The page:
Any audible difference between cheap and expensive BNC cables?

I recently added a Naim streamer (streaming from an SSD NAS) to eliminate my PC (and fan noise) from the equation, plus remove the need to run a USB across the room from PC to DAC. It already sounds better than my previous PC>USB>DAC setup and is connected with a cheap $6 Monoprice BNC to RCA S/PDIF that I nabbed on Amazon.

Would there be any audible difference if the cheap BNC to RCA was swapped out with a higher end BNC to BNC S/PDIF?

I've gotten huge gains from upgrading speaker cables. Upgrading my interconnects between sources and amps on the other hand produced negligible results. The dealer I bought my turntable from has a NORDOST Silver Shadow BNC to BNC at 50% off for just under $300. I'm just wondering what kind of difference, if any, I'd get in sound from upgrading. The Monoprice cable was supposed to be temporary but it sounds good so I'm on the fence about upgrading now since I've always been told digital is digital and buying expensive digital cables that pass the same 1's and 0's doesn't make any difference.

I'm on board with upgrading if it makes an audible difference but want to make sure I'm spending my monies wisely so I'd like to hear some opinions of people who have tested different S/PDIF cables and what, if any, changes they experienced. The DAC has RCA and BNC S/PDIF inputs but the streamer only has BNC out so I have to at least be BNC on the Naim side. The DAC side could be RCA or BNC.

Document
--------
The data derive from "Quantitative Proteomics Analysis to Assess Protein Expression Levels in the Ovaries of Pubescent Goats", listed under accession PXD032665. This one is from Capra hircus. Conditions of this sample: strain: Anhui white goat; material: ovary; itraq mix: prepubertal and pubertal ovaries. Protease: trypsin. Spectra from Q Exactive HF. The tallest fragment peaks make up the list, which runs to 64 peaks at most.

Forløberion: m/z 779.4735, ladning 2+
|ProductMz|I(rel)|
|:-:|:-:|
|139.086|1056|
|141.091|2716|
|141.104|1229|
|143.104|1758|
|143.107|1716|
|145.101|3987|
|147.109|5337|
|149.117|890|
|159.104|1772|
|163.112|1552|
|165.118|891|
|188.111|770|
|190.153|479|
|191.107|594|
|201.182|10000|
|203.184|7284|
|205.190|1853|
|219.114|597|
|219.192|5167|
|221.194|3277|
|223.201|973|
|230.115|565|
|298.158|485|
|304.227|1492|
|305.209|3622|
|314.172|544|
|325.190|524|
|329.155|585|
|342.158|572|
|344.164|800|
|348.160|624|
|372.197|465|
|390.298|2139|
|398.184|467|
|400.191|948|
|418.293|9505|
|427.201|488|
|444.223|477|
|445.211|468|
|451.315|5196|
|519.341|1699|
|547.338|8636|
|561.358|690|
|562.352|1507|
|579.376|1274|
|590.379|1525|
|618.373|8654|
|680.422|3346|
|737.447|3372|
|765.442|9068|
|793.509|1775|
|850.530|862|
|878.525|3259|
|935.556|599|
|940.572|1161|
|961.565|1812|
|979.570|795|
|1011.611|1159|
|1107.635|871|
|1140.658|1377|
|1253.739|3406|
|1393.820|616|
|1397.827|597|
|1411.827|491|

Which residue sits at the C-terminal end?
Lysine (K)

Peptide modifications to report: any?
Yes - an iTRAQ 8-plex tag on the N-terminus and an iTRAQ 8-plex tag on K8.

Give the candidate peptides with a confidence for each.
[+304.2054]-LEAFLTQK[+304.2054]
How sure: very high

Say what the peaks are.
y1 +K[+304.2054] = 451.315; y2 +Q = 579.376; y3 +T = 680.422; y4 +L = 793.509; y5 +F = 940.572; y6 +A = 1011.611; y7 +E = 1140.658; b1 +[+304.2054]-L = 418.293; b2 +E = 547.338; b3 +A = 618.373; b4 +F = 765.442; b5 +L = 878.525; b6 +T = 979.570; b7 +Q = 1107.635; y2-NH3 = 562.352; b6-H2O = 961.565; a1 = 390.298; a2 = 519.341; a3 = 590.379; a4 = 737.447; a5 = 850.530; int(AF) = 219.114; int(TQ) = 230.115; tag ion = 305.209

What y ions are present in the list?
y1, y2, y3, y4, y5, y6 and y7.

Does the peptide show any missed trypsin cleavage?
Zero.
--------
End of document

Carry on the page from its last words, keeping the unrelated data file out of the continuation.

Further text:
Any thoughts?

Showing 4 responses by samiamnot

I ended up ordering the Nordost Silver Shadow BNC. The reviews are all positive ones but still vague comments like "music became more real sounding", "very fast cable", "makes digital sound less digital", "open and detailed", "detailed with natural sound"...

All similar reviews with different buzzwords. Maybe that's a good thing and means it consistently delivers across various setups. Suppose I'll just have to wait until next week and hear for myself.

Thanks for all the input.

@tantejuut It looks like that company is in Canada so I’d probably have to deal with import duties and I don’t know what else if I wanted to return it. I also haven’t heard of Take Five or VH audio. What do you mean by low level detail? I’m unsure of the terminology. Are we talking about attack time here?

@cleeds The dealer is out of state so it’s not as easy as stopping by the shop to borrow one for demo. However, they do have a gracious return policy without restocking fees so I will mostly likely order it from them and just eat the return shipping costs if I don’t notice an improvement.

@blueskywalker I get that a bad signal will cause issues. I’m just unsure if the Monoprice cable is actually producing a bad signal since I don’t know exactly what jitter sounds like or if it’s something that the human ear can even hear. I read an article on jitter where the author wrote that he had to take measurements and examine graphical readings since they were too subtle to be heard by ear. I do agree that in theory it seems like BNC to BNC would be superior to BNC to RCA since, well, having to of the same termination just seems better than mismatching. I’m just unsure if I have a jitter problem in the first place so I might be addressing an issue that doesn’t exist.

@steakster The Nordost cable I’m considering is BNC to BNC and they provide RCA adapters should I ever need them. With the option to go BNC out of the streamer and BNC into the DAC though, I wouldn’t have any use for them with the current setup.